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How does government regulate an emerging industry, especially if the industry deals in a product that was once illegal?

At the North Bay Business Journal’s first North Coast Cannabis Industry Conference in Santa Rosa on May 9, one panel focused on how to create processes and issue permits for cannabis.

The participants were Cassia Furman, attorney with Vicente Sederberg; Tawnie Logan, executive director, Sonoma County Growers Alliance; David McPherson, cannabis compliance director of HDL Companies; Tennis Wick, director, Sonoma County permit department; and Rebecca Stamey-White, partner with Hinman & Carmichael.

Here are some of the highlights:

Cassia Furman

“We’re a national cannabis-specific law firm in operation since 2010. We promote regulation and legalization throughout the world, as well as helping cannabis-business owners obtain licenses. We consulted with Santa Rosa on its ordinances and zoning interpretation. The city has put a good deal of effort into understanding the industry, considering economic development and public health and safety. There are currently two operating dispensaries in the city. It’s a land-use and compliance game.”

Tawnie Logan

“We were founded two years ago in preparation for regulation. We now have MCRSA and Prop. 64. Sonoma County and the city of Santa Rosa are moving forward in permitting. The most prominent issue that operators face today is constant change, with some 200 bills in Washington (affecting cannabis). The protocol used to be, burn all records at the end of harvest, and you have PTSD. Your documents can be used against you in court. There are a lot of hurdles. Access to affordable financing is an issue, and where to store money without banking. A lot of cultivators don’t know how to value their companies. There’s competition for access to the retail (cannabis) market. Prices are nose-diving. Sonoma County is a great example for the rest of the state, and Santa Rosa, as early adopters. Read the regulations. For an operator to come into compliance, a minimum of $20,000.”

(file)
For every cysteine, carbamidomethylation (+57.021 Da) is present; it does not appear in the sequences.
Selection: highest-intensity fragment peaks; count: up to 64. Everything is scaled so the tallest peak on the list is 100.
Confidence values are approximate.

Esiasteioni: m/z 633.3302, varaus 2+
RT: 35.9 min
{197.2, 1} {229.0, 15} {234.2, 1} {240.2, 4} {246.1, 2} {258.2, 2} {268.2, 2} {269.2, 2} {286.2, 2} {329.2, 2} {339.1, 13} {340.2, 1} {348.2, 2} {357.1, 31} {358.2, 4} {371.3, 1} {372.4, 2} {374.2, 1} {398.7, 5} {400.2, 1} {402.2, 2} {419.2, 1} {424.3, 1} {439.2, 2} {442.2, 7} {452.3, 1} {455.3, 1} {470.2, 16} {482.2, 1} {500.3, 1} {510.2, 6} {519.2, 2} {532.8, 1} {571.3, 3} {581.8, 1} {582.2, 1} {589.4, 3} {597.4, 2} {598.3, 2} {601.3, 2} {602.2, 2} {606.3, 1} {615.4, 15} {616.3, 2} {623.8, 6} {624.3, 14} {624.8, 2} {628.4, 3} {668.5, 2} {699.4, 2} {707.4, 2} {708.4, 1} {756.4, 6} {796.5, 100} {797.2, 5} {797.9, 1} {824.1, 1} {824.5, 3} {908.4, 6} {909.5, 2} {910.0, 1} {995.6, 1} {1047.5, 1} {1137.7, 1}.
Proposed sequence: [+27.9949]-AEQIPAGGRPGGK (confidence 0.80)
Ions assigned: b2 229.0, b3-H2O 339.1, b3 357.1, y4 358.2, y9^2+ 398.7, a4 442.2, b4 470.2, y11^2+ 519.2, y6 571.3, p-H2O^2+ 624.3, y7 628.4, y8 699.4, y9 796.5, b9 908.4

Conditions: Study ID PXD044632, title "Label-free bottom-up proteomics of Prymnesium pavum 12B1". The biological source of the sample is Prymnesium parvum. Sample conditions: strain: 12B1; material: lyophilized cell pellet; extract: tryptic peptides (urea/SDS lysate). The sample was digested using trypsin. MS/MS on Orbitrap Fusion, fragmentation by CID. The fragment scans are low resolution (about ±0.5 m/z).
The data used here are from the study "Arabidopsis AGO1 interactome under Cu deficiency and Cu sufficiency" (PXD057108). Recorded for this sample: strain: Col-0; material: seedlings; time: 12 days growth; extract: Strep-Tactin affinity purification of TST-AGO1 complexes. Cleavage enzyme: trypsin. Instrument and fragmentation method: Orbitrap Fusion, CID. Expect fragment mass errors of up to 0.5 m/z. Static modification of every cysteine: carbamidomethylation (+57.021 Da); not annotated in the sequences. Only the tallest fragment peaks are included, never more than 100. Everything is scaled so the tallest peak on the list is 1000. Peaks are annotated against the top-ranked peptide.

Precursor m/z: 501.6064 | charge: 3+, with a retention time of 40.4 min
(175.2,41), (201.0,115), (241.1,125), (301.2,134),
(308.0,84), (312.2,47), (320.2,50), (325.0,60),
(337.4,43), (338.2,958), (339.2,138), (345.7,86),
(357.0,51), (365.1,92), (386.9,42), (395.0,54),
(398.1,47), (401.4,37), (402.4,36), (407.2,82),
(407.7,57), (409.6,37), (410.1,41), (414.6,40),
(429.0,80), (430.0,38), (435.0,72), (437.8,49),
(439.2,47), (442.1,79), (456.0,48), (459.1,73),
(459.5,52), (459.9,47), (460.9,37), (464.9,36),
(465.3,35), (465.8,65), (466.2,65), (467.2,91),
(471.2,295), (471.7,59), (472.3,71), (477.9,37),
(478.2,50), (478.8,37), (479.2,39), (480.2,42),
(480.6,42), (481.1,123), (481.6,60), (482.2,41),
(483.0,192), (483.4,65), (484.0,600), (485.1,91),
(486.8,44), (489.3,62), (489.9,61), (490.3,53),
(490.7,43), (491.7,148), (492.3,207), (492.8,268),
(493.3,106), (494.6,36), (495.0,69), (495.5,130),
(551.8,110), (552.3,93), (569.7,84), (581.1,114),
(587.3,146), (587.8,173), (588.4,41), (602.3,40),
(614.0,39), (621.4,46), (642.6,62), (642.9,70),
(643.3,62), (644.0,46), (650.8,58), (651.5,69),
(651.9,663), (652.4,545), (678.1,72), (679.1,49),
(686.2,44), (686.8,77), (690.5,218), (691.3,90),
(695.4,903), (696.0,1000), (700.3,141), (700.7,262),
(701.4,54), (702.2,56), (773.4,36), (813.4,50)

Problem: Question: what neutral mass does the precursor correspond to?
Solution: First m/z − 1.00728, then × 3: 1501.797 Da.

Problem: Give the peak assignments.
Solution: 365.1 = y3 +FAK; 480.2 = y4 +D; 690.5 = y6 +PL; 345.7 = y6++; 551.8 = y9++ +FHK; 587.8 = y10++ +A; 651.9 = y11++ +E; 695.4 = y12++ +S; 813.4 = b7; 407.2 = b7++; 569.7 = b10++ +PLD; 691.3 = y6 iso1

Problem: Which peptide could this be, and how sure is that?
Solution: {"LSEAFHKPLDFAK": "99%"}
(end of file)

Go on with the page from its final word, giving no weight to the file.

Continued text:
David McPherson

“Our company has been around for 30 years helping local government. We are working with 75 cities on local regulations. We have examined over 700 applicants for local agencies. Quality of submissions is very important. It’s about businesses being partners with communities. Financial plans are critical for business sustainability, long-term growth with the cost of regulations and employees. Security plans are critical for control. Include background information on partners. Plan ahead to make sure you have Social Security cards. Make sure your location is compatible with local ordinances. Have good employee policies. Make sure leaders are qualified to run the business. If you’re building a big facility, deal with power and energy. Be realistic about getting product to market.”

Tennis Wick

“As this sector of our economy comes into the daylight, I am focused on the mechanics of putting together a successful application. This is a complicated regulatory field. Make it easy for staff members to review your application. Put your narrative in one report. Include a project description (including specialists such as hydrologist, archaeologist). Have a location plan, maps, floor plan, elevations for structures. Have an architect or civil engineer coordinate drawings. We will accept applications on July 1.”

Rebecca Stamey-White

“We have represented the alcoholic-beverage industry for 35 years, cannabis for two years. We’re regulatory lawyers. We do industry-specific agreements and licensing. From a federal level, we are still dealing with an illegal substance. It has been a wild ride figuring out what the Trump administration is going to do. So far Attorney General (Jeff) Sessions doesn’t have a budget to prosecute cases. That does not provide a lot of comfort to operators who want to do medical as well as adult-use cannabis. The governor put forth a trailer bill to combine adult-use and medical (laws). Laws are still being worked out.”